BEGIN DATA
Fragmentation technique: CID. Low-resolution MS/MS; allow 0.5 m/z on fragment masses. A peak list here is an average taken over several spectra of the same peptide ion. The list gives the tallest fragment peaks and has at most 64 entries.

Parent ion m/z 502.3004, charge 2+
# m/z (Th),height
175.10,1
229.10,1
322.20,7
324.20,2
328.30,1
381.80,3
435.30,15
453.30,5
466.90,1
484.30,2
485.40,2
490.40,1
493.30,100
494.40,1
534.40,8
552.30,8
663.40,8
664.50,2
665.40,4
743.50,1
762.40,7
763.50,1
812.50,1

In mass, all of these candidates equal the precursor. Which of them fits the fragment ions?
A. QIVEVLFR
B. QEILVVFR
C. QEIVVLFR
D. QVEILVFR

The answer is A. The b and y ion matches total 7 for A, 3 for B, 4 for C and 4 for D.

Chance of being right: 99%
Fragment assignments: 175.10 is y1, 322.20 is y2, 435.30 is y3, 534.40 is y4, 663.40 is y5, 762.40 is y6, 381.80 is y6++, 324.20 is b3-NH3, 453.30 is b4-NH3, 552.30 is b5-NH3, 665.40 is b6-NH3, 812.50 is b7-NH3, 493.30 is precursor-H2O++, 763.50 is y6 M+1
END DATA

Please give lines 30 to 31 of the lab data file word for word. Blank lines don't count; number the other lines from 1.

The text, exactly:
C. QEIVVLFR
D. QVEILVFR